Zero Hunger: a challenge of gender and democracy

Blog post by John Coonrod.

When most people think of meeting the Secretary-General’s bold “Zero Hunger Challenge” I suspect they think of new seeds, new farm inputs and new sustainable farming methodologies. These are certainly important, but they are secondary. The primary challenge is developing governance structures that are responsive to women.

My organization, The Hunger Project, learned this in the action. Our field programs started, as many progressive NGOs do, with people-centered, community-led, rural-development strategies. These increasingly focused on women, as women were among the poorest. And when women’s lives improved, so did the lives of everyone in the family.

Then – in 1995 came the Beijing Conference: a wake up call for The Hunger Project and the world. In 1996 Ramalingaswami and others published the landmark Unicef paper The Asian Enigma. Why was child malnutrition in South Asia twice as bad as in Africa? One reason – gender discrimination was that much worse in South Asia. And the status of women was not brilliant in Africa. Our strategies could improve the lives of women, but to get at the root cause of hunger, they needed to also transform the entrenched unjust gender relations that were the root of the problem.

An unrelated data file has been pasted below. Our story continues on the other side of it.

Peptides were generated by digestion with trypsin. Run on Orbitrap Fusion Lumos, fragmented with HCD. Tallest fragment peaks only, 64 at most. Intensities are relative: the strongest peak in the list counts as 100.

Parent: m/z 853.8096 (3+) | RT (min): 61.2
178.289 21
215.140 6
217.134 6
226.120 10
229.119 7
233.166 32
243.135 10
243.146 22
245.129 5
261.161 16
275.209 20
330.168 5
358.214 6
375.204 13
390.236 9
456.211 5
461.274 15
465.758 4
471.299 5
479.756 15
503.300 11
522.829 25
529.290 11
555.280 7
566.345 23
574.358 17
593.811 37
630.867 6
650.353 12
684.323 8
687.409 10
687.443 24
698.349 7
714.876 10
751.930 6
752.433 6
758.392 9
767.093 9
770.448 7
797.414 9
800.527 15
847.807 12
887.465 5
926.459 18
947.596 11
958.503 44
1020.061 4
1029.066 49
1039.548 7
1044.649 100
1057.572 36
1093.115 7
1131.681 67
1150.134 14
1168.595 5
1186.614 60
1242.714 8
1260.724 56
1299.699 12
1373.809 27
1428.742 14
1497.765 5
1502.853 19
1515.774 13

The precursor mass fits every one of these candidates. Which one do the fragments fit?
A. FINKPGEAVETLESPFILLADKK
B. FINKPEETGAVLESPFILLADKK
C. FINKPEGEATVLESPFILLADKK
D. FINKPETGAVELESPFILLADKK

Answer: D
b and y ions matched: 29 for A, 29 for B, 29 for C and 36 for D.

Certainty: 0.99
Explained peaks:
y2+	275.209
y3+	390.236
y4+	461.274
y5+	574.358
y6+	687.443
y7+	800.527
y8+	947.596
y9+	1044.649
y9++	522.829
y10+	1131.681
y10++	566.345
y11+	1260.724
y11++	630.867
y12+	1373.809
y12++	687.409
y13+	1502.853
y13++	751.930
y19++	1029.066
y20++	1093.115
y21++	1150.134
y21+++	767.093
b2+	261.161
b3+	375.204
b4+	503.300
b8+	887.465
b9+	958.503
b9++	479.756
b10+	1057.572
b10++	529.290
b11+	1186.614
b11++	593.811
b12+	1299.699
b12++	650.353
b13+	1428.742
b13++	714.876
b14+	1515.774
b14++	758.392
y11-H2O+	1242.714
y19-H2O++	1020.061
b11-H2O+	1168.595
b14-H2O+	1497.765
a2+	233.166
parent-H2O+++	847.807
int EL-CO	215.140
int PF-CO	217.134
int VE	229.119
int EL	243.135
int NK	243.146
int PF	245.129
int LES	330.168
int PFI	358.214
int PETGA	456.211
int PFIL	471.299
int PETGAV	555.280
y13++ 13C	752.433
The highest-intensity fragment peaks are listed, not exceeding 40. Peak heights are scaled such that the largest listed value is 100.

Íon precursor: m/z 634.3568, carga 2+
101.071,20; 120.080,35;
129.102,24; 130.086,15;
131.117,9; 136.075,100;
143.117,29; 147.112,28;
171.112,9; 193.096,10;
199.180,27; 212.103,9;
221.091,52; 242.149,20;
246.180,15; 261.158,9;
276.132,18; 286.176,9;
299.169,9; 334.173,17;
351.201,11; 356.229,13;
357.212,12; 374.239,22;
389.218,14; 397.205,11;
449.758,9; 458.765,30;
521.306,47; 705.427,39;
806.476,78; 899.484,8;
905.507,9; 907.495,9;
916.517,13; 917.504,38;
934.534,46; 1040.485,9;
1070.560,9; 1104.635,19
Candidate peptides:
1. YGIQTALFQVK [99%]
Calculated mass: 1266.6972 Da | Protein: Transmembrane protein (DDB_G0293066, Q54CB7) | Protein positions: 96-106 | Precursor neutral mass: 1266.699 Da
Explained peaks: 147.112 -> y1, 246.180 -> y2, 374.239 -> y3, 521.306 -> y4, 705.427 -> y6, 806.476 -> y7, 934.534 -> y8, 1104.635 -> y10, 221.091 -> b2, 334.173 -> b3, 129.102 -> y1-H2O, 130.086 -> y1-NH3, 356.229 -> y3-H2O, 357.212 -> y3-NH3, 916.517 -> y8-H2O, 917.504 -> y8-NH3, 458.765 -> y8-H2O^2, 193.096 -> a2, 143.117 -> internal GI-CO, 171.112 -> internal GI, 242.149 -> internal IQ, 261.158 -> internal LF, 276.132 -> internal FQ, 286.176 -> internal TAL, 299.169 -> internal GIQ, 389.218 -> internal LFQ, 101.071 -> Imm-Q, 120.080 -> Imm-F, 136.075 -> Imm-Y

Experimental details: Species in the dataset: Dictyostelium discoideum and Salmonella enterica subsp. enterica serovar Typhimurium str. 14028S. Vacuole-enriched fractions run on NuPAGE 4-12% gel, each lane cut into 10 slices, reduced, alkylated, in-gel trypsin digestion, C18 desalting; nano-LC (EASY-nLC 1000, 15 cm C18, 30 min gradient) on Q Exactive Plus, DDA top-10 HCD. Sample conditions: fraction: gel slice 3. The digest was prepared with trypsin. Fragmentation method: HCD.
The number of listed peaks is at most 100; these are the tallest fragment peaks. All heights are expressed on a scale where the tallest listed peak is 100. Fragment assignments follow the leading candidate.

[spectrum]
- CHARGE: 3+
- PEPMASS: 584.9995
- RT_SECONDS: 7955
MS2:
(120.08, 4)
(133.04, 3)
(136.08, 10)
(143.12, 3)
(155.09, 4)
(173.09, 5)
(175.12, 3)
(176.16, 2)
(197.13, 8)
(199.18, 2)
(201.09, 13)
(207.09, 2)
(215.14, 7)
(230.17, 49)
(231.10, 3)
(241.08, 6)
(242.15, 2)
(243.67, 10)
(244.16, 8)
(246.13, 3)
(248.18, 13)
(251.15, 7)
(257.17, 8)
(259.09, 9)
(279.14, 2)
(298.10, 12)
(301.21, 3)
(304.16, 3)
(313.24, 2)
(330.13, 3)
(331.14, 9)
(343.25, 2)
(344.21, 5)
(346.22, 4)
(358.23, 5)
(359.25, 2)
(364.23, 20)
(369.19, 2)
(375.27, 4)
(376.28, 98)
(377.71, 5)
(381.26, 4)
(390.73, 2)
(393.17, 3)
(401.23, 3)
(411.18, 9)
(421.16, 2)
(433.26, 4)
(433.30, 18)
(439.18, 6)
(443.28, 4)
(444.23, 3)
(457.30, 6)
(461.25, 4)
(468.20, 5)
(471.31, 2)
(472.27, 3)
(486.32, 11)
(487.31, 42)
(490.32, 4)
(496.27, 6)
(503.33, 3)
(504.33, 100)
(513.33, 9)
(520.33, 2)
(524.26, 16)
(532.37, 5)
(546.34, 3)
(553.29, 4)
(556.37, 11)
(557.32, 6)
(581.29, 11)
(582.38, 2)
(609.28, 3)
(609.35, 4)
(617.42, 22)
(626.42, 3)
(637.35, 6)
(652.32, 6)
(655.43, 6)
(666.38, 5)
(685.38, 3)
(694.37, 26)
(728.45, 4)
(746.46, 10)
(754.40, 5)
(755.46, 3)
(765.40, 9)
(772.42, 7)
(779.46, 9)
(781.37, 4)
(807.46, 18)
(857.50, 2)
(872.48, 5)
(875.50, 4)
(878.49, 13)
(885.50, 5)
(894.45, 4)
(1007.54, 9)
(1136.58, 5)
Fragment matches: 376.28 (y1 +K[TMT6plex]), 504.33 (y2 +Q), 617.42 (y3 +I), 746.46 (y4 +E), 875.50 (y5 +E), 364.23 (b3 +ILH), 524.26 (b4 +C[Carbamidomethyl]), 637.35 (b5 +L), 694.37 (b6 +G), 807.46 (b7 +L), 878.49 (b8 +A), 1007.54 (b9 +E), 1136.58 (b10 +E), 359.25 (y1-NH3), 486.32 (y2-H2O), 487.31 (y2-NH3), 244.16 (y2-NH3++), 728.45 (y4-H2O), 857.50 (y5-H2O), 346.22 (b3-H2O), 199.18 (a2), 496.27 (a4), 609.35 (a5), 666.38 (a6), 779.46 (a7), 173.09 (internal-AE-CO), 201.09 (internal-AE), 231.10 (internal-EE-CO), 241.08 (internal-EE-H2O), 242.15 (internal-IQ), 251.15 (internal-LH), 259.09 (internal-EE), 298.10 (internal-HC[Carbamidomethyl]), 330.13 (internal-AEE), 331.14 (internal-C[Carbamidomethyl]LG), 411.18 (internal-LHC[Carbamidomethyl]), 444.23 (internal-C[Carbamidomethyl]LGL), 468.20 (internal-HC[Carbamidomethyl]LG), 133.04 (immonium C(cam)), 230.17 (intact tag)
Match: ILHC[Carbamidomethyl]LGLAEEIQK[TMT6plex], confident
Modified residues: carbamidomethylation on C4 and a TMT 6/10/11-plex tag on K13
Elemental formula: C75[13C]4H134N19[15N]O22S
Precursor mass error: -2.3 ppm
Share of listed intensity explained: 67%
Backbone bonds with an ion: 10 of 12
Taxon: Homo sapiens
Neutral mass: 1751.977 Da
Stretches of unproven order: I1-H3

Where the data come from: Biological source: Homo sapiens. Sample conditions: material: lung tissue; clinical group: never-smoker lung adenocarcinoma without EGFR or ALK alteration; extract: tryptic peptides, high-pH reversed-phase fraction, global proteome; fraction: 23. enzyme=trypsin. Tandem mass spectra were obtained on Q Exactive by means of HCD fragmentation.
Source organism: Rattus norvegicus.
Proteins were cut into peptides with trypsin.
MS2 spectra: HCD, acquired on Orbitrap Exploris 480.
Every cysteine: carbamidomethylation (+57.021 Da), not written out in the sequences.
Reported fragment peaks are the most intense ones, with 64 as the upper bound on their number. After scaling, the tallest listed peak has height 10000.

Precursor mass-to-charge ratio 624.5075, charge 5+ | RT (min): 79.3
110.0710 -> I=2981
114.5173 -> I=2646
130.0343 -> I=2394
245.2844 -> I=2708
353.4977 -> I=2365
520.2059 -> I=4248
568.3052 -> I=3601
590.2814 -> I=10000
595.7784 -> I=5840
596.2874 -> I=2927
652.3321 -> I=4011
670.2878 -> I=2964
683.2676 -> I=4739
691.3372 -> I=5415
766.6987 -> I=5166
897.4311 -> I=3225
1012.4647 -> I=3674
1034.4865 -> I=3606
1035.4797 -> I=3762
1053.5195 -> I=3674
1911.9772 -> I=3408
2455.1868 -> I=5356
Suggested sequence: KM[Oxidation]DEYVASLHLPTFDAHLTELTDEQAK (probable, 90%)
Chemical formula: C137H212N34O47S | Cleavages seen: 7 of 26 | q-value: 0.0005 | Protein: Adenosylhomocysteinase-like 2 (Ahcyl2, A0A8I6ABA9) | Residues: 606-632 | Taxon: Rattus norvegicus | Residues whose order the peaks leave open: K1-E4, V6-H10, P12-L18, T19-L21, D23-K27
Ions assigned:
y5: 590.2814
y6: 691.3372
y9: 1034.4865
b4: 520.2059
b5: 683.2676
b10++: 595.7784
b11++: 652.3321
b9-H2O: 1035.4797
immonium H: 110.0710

Hunger will persist as long as society teaches little girls to eat last and least – saving the best for the men and boys – and as long as girls are married off too young, and have children before their bodies are fully developed and while they are malnourished in pregnancy.

In Africa, women grow the majority of the food – yet get the smallest share of extension services, farm inputs and agricultural credit. As Kofi Annan once famously said – “if there is to be a green revolution in Africa, it must be a gender revolution.”

THP-blog img

Image courtesy The Hunger Project

All five elements of the Zero Hunger Challenge have gender discrimination as a root cause: (1) Zero stunting requires halting child marriage and improving maternal nutrition, (2 and 3) Doubling the productivity and income of small farmers and ensuring full-time access to nutritious food means ending the gender barriers faced by women farmers, (4 and 5) Zero waste and sustainable food systems means ensuring political voice to the women who are the traditional environmental stewards.

The Hunger Project spent several years listening to the leading feminist thinkers in each region where we worked to discover what the highest leverage interventions would be for transforming gender relations.